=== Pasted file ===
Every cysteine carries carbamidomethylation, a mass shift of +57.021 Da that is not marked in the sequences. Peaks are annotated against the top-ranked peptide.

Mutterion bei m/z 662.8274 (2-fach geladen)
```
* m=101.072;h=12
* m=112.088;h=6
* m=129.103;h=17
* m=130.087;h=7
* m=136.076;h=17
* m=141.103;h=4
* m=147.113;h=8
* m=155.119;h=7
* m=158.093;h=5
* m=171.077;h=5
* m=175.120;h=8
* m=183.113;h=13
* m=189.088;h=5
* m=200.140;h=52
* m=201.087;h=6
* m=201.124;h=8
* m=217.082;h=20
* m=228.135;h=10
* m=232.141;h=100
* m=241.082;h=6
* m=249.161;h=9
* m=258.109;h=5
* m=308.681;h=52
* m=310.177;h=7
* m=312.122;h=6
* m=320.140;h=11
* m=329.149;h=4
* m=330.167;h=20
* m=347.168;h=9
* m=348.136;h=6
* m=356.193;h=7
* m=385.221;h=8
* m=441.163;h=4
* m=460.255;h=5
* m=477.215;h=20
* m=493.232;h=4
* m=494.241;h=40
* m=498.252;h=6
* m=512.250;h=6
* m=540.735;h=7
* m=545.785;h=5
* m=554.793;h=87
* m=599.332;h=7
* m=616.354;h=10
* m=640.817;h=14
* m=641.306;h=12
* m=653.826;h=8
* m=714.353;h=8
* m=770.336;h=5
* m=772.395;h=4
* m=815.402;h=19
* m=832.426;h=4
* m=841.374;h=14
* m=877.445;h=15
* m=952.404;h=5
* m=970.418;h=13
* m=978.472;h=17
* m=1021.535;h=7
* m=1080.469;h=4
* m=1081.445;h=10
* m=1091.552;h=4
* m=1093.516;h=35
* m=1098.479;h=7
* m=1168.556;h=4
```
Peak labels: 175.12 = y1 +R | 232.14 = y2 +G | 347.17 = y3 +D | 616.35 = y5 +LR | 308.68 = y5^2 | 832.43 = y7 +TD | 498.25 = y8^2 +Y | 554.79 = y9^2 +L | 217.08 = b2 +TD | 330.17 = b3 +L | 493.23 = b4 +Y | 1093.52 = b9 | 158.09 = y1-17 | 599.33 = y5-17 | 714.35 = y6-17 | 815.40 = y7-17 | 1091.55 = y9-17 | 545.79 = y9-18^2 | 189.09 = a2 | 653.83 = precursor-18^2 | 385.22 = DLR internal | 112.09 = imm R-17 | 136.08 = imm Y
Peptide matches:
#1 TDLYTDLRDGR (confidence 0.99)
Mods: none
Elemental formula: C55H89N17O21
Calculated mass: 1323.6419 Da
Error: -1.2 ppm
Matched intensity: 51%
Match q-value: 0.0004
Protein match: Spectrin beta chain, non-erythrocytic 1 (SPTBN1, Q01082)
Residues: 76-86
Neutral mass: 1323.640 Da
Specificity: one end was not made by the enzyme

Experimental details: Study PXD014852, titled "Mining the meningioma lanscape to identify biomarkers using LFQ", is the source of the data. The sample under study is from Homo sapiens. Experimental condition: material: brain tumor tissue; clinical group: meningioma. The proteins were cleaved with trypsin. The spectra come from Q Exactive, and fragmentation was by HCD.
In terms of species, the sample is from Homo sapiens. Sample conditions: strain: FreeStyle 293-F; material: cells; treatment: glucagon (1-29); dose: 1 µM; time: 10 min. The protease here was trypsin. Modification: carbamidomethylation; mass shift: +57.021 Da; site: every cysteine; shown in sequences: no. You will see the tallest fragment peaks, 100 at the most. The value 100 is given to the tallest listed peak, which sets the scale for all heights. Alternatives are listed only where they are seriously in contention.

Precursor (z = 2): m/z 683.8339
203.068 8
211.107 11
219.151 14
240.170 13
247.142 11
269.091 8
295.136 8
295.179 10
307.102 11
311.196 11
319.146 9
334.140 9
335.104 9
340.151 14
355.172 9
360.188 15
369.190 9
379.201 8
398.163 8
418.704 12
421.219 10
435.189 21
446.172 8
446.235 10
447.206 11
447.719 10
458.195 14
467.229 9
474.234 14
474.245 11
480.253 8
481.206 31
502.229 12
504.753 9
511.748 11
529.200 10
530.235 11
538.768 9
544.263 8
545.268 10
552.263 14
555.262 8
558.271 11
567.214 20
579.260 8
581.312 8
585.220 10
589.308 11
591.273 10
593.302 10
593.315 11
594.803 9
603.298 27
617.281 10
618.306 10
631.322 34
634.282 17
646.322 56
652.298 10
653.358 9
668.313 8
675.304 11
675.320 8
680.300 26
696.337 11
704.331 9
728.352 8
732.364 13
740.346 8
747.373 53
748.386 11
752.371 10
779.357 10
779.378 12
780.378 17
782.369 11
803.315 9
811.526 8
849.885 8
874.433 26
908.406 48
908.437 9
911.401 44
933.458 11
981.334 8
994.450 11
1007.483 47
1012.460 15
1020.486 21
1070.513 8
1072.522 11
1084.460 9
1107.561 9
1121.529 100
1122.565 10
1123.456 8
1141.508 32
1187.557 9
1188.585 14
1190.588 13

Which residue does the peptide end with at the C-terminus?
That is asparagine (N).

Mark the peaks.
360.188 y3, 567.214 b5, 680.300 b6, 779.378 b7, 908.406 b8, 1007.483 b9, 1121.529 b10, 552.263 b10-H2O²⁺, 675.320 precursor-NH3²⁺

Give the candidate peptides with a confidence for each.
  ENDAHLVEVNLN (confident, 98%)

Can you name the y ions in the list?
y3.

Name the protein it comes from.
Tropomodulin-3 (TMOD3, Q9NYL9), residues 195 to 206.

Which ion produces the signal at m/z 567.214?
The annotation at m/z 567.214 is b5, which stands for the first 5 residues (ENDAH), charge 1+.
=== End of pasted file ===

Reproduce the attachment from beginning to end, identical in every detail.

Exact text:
Every cysteine carries carbamidomethylation, a mass shift of +57.021 Da that is not marked in the sequences. Peaks are annotated against the top-ranked peptide.

Mutterion bei m/z 662.8274 (2-fach geladen)
```
* m=101.072;h=12
* m=112.088;h=6
* m=129.103;h=17
* m=130.087;h=7
* m=136.076;h=17
* m=141.103;h=4
* m=147.113;h=8
* m=155.119;h=7
* m=158.093;h=5
* m=171.077;h=5
* m=175.120;h=8
* m=183.113;h=13
* m=189.088;h=5
* m=200.140;h=52
* m=201.087;h=6
* m=201.124;h=8
* m=217.082;h=20
* m=228.135;h=10
* m=232.141;h=100
* m=241.082;h=6
* m=249.161;h=9
* m=258.109;h=5
* m=308.681;h=52
* m=310.177;h=7
* m=312.122;h=6
* m=320.140;h=11
* m=329.149;h=4
* m=330.167;h=20
* m=347.168;h=9
* m=348.136;h=6
* m=356.193;h=7
* m=385.221;h=8
* m=441.163;h=4
* m=460.255;h=5
* m=477.215;h=20
* m=493.232;h=4
* m=494.241;h=40
* m=498.252;h=6
* m=512.250;h=6
* m=540.735;h=7
* m=545.785;h=5
* m=554.793;h=87
* m=599.332;h=7
* m=616.354;h=10
* m=640.817;h=14
* m=641.306;h=12
* m=653.826;h=8
* m=714.353;h=8
* m=770.336;h=5
* m=772.395;h=4
* m=815.402;h=19
* m=832.426;h=4
* m=841.374;h=14
* m=877.445;h=15
* m=952.404;h=5
* m=970.418;h=13
* m=978.472;h=17
* m=1021.535;h=7
* m=1080.469;h=4
* m=1081.445;h=10
* m=1091.552;h=4
* m=1093.516;h=35
* m=1098.479;h=7
* m=1168.556;h=4
```
Peak labels: 175.12 = y1 +R | 232.14 = y2 +G | 347.17 = y3 +D | 616.35 = y5 +LR | 308.68 = y5^2 | 832.43 = y7 +TD | 498.25 = y8^2 +Y | 554.79 = y9^2 +L | 217.08 = b2 +TD | 330.17 = b3 +L | 493.23 = b4 +Y | 1093.52 = b9 | 158.09 = y1-17 | 599.33 = y5-17 | 714.35 = y6-17 | 815.40 = y7-17 | 1091.55 = y9-17 | 545.79 = y9-18^2 | 189.09 = a2 | 653.83 = precursor-18^2 | 385.22 = DLR internal | 112.09 = imm R-17 | 136.08 = imm Y
Peptide matches:
#1 TDLYTDLRDGR (confidence 0.99)
Mods: none
Elemental formula: C55H89N17O21
Calculated mass: 1323.6419 Da
Error: -1.2 ppm
Matched intensity: 51%
Match q-value: 0.0004
Protein match: Spectrin beta chain, non-erythrocytic 1 (SPTBN1, Q01082)
Residues: 76-86
Neutral mass: 1323.640 Da
Specificity: one end was not made by the enzyme

Experimental details: Study PXD014852, titled "Mining the meningioma lanscape to identify biomarkers using LFQ", is the source of the data. The sample under study is from Homo sapiens. Experimental condition: material: brain tumor tissue; clinical group: meningioma. The proteins were cleaved with trypsin. The spectra come from Q Exactive, and fragmentation was by HCD.
In terms of species, the sample is from Homo sapiens. Sample conditions: strain: FreeStyle 293-F; material: cells; treatment: glucagon (1-29); dose: 1 µM; time: 10 min. The protease here was trypsin. Modification: carbamidomethylation; mass shift: +57.021 Da; site: every cysteine; shown in sequences: no. You will see the tallest fragment peaks, 100 at the most. The value 100 is given to the tallest listed peak, which sets the scale for all heights. Alternatives are listed only where they are seriously in contention.

Precursor (z = 2): m/z 683.8339
203.068 8
211.107 11
219.151 14
240.170 13
247.142 11
269.091 8
295.136 8
295.179 10
307.102 11
311.196 11
319.146 9
334.140 9
335.104 9
340.151 14
355.172 9
360.188 15
369.190 9
379.201 8
398.163 8
418.704 12
421.219 10
435.189 21
446.172 8
446.235 10
447.206 11
447.719 10
458.195 14
467.229 9
474.234 14
474.245 11
480.253 8
481.206 31
502.229 12
504.753 9
511.748 11
529.200 10
530.235 11
538.768 9
544.263 8
545.268 10
552.263 14
555.262 8
558.271 11
567.214 20
579.260 8
581.312 8
585.220 10
589.308 11
591.273 10
593.302 10
593.315 11
594.803 9
603.298 27
617.281 10
618.306 10
631.322 34
634.282 17
646.322 56
652.298 10
653.358 9
668.313 8
675.304 11
675.320 8
680.300 26
696.337 11
704.331 9
728.352 8
732.364 13
740.346 8
747.373 53
748.386 11
752.371 10
779.357 10
779.378 12
780.378 17
782.369 11
803.315 9
811.526 8
849.885 8
874.433 26
908.406 48
908.437 9
911.401 44
933.458 11
981.334 8
994.450 11
1007.483 47
1012.460 15
1020.486 21
1070.513 8
1072.522 11
1084.460 9
1107.561 9
1121.529 100
1122.565 10
1123.456 8
1141.508 32
1187.557 9
1188.585 14
1190.588 13

Which residue does the peptide end with at the C-terminus?
That is asparagine (N).

Mark the peaks.
360.188 y3, 567.214 b5, 680.300 b6, 779.378 b7, 908.406 b8, 1007.483 b9, 1121.529 b10, 552.263 b10-H2O²⁺, 675.320 precursor-NH3²⁺

Give the candidate peptides with a confidence for each.
  ENDAHLVEVNLN (confident, 98%)

Can you name the y ions in the list?
y3.

Name the protein it comes from.
Tropomodulin-3 (TMOD3, Q9NYL9), residues 195 to 206.

Which ion produces the signal at m/z 567.214?
The annotation at m/z 567.214 is b5, which stands for the first 5 residues (ENDAH), charge 1+.